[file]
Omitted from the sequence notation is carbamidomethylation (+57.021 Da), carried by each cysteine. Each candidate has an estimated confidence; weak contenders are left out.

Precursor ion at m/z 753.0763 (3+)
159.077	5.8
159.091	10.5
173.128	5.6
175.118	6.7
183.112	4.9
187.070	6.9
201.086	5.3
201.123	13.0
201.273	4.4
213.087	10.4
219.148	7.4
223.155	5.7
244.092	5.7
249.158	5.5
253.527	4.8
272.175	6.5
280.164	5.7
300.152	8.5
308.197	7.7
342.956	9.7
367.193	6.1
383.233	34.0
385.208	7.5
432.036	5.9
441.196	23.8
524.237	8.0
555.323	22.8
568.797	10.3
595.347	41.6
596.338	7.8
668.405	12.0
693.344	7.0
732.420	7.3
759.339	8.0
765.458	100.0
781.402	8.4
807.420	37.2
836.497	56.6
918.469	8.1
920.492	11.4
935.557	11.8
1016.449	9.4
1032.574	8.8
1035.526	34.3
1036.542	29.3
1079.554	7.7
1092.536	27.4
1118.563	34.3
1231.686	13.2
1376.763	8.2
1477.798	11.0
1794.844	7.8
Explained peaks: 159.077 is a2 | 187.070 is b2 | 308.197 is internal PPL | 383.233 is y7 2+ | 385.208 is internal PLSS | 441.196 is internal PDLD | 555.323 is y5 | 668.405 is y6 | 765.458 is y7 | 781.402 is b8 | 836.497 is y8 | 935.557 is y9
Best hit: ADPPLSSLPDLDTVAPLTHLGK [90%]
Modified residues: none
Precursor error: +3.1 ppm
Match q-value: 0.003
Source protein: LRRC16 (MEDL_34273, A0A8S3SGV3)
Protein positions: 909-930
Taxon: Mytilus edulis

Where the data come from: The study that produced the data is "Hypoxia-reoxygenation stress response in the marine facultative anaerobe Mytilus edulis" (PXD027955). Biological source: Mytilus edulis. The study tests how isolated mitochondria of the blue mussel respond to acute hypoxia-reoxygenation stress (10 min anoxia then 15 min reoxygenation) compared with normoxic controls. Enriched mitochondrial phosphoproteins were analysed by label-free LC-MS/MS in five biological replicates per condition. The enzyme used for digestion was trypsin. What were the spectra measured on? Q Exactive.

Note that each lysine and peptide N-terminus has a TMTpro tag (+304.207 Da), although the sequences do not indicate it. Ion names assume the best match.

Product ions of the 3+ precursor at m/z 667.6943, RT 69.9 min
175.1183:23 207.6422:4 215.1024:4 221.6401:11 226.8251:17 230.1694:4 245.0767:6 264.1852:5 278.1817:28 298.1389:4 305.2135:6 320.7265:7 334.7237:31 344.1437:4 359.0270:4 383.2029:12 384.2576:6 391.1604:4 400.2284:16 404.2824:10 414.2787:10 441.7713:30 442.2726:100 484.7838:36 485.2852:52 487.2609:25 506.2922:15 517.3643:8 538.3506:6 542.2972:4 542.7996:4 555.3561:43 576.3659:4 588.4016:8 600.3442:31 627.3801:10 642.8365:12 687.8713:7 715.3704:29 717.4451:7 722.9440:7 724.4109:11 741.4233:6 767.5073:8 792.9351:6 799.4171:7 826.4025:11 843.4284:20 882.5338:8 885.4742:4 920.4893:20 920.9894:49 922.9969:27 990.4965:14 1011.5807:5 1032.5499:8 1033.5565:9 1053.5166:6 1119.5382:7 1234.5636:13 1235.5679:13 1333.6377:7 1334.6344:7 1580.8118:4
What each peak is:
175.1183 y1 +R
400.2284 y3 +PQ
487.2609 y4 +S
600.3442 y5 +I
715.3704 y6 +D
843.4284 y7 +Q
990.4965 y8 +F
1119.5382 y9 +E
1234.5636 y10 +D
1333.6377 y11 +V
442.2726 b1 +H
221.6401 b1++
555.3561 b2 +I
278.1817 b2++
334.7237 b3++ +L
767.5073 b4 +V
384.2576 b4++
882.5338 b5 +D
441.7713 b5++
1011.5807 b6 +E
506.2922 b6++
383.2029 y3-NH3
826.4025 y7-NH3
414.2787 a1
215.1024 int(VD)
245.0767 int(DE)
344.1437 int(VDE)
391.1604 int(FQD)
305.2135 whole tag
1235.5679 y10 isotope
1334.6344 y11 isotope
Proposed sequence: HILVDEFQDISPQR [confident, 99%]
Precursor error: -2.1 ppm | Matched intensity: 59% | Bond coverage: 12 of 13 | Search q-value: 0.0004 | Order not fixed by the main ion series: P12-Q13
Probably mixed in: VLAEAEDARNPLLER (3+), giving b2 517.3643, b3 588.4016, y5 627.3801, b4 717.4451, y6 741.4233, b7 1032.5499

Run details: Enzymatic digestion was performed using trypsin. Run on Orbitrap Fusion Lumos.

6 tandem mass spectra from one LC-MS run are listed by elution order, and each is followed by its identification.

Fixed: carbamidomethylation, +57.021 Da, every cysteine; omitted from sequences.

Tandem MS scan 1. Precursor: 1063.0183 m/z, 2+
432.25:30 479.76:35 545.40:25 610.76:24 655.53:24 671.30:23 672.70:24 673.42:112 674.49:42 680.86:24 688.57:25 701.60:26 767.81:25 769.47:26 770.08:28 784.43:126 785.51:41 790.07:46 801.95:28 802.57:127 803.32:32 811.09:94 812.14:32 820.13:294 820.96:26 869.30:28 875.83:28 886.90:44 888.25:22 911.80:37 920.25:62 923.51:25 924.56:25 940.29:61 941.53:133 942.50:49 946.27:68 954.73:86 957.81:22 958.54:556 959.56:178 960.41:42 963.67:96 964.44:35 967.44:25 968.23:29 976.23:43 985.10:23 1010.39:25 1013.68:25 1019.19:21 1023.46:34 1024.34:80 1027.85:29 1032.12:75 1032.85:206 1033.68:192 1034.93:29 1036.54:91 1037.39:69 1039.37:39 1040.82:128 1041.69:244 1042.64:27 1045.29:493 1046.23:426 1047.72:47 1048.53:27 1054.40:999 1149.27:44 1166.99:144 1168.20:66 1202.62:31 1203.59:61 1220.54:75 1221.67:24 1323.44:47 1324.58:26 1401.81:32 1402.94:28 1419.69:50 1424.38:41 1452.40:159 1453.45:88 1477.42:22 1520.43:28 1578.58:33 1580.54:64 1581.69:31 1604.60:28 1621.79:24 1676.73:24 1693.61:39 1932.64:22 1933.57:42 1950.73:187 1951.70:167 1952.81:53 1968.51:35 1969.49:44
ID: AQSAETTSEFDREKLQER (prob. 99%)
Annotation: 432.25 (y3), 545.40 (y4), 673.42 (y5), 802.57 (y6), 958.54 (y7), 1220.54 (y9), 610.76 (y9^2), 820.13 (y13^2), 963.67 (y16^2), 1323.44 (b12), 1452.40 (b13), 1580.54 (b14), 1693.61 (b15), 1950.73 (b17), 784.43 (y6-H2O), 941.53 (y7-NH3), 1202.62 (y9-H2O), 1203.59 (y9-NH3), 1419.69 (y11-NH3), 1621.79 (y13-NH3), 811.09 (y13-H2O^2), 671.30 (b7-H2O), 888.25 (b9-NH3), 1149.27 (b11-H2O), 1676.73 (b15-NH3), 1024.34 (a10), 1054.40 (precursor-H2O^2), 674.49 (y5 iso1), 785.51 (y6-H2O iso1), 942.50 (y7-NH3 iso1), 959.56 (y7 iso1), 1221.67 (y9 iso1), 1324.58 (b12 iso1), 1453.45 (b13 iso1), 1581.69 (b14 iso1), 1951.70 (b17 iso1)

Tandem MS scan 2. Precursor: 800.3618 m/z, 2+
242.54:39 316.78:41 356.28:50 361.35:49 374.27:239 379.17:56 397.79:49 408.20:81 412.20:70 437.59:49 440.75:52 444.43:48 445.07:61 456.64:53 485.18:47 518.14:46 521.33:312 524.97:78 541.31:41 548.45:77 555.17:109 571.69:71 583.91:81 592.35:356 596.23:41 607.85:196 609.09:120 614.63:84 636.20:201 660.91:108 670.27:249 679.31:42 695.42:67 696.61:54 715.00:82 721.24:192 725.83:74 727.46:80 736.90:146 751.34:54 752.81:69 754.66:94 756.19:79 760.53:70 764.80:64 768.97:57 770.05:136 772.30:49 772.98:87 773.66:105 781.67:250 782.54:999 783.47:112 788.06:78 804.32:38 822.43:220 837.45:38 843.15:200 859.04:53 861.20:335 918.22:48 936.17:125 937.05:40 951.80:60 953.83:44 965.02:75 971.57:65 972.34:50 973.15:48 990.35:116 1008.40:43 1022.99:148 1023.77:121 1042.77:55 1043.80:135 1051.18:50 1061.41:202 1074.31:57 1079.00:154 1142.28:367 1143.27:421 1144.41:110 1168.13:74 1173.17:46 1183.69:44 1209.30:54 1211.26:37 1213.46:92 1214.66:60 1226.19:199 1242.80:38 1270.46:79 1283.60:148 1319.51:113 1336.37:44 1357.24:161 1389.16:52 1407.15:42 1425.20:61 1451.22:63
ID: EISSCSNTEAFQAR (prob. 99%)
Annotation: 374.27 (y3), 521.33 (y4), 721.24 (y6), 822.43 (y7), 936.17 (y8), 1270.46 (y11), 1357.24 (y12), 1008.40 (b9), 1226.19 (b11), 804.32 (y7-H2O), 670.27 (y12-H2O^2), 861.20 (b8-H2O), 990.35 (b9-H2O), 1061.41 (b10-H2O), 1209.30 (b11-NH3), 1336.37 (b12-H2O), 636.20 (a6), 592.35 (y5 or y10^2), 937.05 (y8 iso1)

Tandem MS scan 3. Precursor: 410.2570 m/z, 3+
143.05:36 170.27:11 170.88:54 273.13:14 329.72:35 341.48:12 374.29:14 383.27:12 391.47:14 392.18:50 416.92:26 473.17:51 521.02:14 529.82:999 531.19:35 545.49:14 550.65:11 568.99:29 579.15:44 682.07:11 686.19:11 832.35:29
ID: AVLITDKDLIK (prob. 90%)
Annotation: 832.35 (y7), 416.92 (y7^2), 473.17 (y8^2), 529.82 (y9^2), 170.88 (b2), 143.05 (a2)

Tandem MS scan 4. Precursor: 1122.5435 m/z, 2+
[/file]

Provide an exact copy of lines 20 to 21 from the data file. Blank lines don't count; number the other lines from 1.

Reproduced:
300.152	8.5
308.197	7.7